Analyzing Rhetoric with I Love Lucy

I recently shared about how I incorporate The Dick Van Dyke Show into my lesson about Evaluating Reliability in Historical Accounts.  Today I want to share another of my favorite shows, and how I use it to introduce or review Rhetorical Appeals – I Love Lucy!

I begin the lesson by showing my class the famous Vitameatavegamin scene, where Lucy films a commercial for a health product.  Most of my students have never seen it before, so I let them know that they will be seeing a commercial, and I want them to jot down all of the ways she tries to convince her audience to buy the product (if you are using this activity to review, you can specifically ask students to identify rhetorical appeals).

Students typically love the video – it is truly timeless!  After watching, I give students a few minutes to write down their ideas and share with a partner before discussing with the class.  As students call out their answers, I write them on the board, and somewhat sort their responses based on the three rhetorical appeals (without explaining what I’m doing).  If students make a comment like “the product is healthy,” I ask them to provide evidence from the commercial.  Once we finish making the list, I ask students to look for similarities between each of the groups and come up with a title.  Here is what my board might look like once students come up with groupings:

PRODUCT MAKES YOU FEEL GOOD

  • “Are you tired, rundown…popular?”
  • “It’s so tasty too…it’s just like candy”
  • “…join the thousands of happy, pappy people”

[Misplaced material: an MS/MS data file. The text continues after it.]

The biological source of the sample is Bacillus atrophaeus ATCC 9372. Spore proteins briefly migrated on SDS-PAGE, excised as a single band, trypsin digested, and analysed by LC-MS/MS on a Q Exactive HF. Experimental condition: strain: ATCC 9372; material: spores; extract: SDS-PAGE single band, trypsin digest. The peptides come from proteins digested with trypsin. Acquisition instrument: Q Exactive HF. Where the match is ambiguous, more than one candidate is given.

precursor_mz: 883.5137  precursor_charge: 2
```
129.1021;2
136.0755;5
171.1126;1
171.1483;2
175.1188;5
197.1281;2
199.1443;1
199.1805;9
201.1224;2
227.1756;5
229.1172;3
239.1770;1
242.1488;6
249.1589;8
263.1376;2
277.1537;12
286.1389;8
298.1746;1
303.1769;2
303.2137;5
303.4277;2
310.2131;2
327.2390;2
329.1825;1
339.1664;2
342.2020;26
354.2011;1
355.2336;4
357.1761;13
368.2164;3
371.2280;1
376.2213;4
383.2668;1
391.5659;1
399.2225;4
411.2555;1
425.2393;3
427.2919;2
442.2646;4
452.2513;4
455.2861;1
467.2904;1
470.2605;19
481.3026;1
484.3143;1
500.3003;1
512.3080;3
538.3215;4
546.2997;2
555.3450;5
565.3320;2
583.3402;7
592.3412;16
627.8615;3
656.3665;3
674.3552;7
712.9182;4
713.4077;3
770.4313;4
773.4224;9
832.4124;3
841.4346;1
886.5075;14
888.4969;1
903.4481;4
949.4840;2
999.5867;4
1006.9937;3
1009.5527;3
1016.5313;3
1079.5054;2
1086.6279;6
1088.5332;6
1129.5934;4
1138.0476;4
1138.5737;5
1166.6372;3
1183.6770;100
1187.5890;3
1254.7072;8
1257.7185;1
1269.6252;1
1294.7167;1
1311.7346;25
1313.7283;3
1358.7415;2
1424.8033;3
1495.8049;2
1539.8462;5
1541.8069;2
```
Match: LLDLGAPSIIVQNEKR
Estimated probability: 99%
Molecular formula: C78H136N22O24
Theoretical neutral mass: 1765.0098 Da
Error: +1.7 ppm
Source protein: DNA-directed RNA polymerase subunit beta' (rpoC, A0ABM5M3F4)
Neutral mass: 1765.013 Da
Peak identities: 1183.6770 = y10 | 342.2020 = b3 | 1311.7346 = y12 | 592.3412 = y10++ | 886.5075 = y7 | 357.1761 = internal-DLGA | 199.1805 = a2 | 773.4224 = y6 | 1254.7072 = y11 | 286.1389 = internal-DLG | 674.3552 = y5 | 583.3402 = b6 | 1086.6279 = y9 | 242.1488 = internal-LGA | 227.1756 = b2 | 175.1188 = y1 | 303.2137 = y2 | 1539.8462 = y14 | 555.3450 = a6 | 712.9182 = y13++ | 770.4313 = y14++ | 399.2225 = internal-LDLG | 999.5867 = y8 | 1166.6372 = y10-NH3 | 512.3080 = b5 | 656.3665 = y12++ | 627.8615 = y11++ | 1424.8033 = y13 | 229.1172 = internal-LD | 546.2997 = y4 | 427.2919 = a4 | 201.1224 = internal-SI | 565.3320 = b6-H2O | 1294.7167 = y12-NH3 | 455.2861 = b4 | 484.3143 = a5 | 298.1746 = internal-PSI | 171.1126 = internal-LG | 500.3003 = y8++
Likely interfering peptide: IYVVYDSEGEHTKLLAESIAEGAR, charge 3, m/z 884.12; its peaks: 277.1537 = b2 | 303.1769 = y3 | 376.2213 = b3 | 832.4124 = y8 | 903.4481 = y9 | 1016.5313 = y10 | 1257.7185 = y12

SHE IS FRIENDLY

  • she smiles
  • she is dressed nice

PRODUCT IS HEALTHY

  • contains vitamins, meat, vegetables, and minerals
  • “spoon your way to health”
  • 1 tablespoon after every meal

At this point, I explain to students that our objective for the day is to identify the different techniques people use to persuade, and that these techniques are called Rhetorical Appeals.  I introduce the terms ethos, logos, and pathos and help the students identify which of their three groups fits with each term.  Then I either define the terms or show this quick video.

By the time that I am using this lesson, I have already introduced the Rhetorical Triangle  (as seen below) as a way of dissecting an argument.

rhetorical-triangle

For this reason, I then adapt the Rhetorical Triangle to demonstrate how each appeal coordinates with each point of the triangle.  I also might introduce kairos as an additional appeal.

rhetorical-appeals-triangleThe next step is to read a persuasive text and have students practice identifying and analyzing different appeals.  You could use any argumentative text, but some texts that I have used this with in my American Literature class include “Sinners in the Hands of an Angry God,” “Speech in the Virginia Convention,” Narrative of the Life of Frederick Douglass, and “Letter From Birmingham Jail.”  For homework, you could require students to find examples of more contemporary commercials and identify the appeals used.  I also always ask my students to evaluate which appeals were most effective based on the different aspects of the Rhetorical Triangle (intended audience, context, purpose, etc.).

Now that students can list the different types of rhetorical appeals, understand their definitions, apply the definitions to identify examples, analyze different types of appeals and their purposes, and evaluate their effectiveness, the next step is to synthesize and create to ensure that students are utilizing high-level thinking according to Bloom’s Taxonomy.  One fun way to do this is to have students create their own product and produce a commercial for it, including an analysis of which appeals they used, why they used them, and how effective they were.

I hope you enjoy these activities as much as my students do!  What resources do you use to teach rhetorical appeals?  Which areas do your students find challenging, and which areas do they succeed in when studying this topic?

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